Chamblee MS – 19 failed, 73% passed on to HS.
Columbia MS – 210 failed, 90% passed on to HS.
Freedom MS – 155 failed, 93% passed on to HS.
Henderson MS – 75 failed, 89% passed on to HS.
Lithonia MS – 233 failed, 97% passed on to HS.
McNair MS – 283 failed, 95% passed on to HS.
Miller Grove MS – 186 failed, 77% passed on to HS.
Peachtree MS – 83 failed, 94% passed on to HS.
Redan MS – 157 failed, 95% passed on to HS.
Salem MS – 198 failed, 91% passed on to HS.
Shamrock – 123 failed, 99% passed on to HS.
Stephenson MS – 146 failed, 82% passed on to HS.
Tucker MS – 136 failed, 93% passed on to HS.

Cere

July 8th, 2009
10:12 pm

Further, over 52% of 8th graders failed the 2009 CRCT (did not meet ‘expectations’) in science and social studies. (38% failed math, 11% failed ELA and 10% failed reading.) Most likely about 90% of them will be showing up in DeKalb high schools in August.

R. C. Rousseau

July 9th, 2009
12:36 am

Teachers, instead of complaining, why don’t more of you band together and start your own private schools? Remember Marva Collins? http://www.marvacollins.com/biography.html The government school system is corrupt and beyond repair. Private and home schools are free to use the ITBS to document their students’ progress. They can use curriculum that works. Private schools can evict troublemakers. If the only reason you continue to teach in a failing government school is for the money, THEN YOU ARE A BIG PART OF THE PROBLEM! Quit whining and post somewhere else.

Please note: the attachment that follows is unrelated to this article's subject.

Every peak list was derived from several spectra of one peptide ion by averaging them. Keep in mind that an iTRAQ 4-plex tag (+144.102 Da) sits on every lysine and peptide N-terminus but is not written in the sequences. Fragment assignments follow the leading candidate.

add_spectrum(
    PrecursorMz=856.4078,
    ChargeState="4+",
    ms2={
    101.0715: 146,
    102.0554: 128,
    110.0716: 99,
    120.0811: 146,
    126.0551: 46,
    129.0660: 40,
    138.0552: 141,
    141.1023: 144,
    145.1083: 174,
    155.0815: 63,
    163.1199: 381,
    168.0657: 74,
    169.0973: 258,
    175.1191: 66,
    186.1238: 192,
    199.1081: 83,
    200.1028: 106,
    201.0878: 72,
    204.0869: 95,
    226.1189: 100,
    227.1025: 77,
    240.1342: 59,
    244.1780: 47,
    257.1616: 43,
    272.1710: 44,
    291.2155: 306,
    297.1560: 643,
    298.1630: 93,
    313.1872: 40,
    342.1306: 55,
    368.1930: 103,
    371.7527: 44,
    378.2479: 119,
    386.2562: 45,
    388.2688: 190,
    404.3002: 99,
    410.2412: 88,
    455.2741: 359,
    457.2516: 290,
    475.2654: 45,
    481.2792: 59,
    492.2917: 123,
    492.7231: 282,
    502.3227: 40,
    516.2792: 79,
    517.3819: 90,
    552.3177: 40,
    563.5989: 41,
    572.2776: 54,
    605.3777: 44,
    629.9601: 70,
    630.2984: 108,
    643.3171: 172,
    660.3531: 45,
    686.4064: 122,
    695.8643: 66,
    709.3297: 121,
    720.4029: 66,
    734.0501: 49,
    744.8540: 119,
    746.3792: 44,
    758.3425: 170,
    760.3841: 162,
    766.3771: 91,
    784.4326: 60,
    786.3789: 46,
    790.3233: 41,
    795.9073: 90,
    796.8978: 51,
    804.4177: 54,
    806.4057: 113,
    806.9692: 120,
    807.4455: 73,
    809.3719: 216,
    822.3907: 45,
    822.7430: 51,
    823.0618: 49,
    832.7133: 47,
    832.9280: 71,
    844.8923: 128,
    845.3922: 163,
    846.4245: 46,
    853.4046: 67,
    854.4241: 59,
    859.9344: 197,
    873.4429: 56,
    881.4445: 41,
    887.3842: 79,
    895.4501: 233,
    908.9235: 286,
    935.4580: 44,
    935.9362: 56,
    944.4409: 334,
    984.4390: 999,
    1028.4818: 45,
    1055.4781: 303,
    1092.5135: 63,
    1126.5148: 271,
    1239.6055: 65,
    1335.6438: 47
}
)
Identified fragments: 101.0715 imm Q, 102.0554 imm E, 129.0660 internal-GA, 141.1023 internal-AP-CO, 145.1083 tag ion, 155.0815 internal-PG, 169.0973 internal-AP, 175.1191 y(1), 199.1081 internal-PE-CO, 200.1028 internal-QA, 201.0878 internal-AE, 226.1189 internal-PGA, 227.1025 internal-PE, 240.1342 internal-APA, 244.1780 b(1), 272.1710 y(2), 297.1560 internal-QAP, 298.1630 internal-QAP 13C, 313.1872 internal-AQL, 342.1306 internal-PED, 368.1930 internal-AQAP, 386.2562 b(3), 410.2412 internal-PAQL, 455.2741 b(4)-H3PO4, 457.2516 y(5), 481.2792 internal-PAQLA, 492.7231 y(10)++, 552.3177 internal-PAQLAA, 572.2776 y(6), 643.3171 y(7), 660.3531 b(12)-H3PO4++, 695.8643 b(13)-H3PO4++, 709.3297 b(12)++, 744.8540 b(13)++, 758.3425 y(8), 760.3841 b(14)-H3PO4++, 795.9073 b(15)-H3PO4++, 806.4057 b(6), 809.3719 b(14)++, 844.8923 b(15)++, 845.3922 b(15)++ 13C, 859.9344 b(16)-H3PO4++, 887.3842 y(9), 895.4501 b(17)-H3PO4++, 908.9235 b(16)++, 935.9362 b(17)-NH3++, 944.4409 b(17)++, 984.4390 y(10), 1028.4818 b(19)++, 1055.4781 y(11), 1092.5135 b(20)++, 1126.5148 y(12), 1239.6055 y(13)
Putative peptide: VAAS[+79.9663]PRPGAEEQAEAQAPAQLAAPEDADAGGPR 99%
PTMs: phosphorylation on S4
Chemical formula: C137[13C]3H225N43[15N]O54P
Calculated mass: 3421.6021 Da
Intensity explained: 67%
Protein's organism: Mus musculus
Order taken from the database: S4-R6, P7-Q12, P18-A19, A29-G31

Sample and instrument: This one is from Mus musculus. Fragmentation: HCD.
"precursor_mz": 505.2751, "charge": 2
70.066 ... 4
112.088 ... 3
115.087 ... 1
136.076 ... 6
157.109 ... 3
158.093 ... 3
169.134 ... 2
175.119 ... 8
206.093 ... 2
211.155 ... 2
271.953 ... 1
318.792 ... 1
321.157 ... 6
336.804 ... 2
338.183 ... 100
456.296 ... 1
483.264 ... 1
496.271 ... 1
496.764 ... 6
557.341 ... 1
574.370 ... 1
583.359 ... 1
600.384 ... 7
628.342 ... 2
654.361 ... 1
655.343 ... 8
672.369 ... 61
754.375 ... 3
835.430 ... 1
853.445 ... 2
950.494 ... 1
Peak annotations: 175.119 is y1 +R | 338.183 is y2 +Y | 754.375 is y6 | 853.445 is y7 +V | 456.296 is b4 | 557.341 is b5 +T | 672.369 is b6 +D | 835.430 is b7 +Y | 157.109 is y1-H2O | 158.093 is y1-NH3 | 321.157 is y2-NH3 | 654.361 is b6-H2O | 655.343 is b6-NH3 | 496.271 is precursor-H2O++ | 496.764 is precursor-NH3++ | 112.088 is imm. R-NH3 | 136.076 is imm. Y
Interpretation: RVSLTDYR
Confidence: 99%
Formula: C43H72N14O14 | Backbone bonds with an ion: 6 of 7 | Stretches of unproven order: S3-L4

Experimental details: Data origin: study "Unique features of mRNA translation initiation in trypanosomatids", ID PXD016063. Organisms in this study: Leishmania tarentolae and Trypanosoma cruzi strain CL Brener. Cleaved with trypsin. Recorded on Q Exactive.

Resources

July 9th, 2009
3:36 am

Are you the owner of a private school? I am a teacher and like most teachers we don’t do it for the money. I certainly don’t have a whining problem. I do believe however that if the resources presented themselves I would have my own private school. I am currently working on this because I feel some students are being left out of the bigger picture because of a small few who want to cause problems so others can’t learn. But remember the word resources and teachers like myself who have to buy our own materials for class. Sure putting it on your taxes later is useful but you still spend the money across the school year. In this economy you have to think about a lot of things and especially resources.

bamabone

July 10th, 2009
1:34 am

my school did fine. high SES and mostly non-minority with high parental involvement. no surprises.

mathteacher88

July 12th, 2009
5:21 pm

I beg your pardon!! I teach at a 95% black school and we kicked you know what in 8th grade math!! I’m a white teacher and I am PROUD of my minority students. OUR students are outperforming MANY white majority districts.

Michael

July 23rd, 2009
8:10 pm

Schools with many Asians (minority) did well. I don’t know why everyone is saying that schools with “minorities” did much worse than whites. Actually, Asians did better than most whites.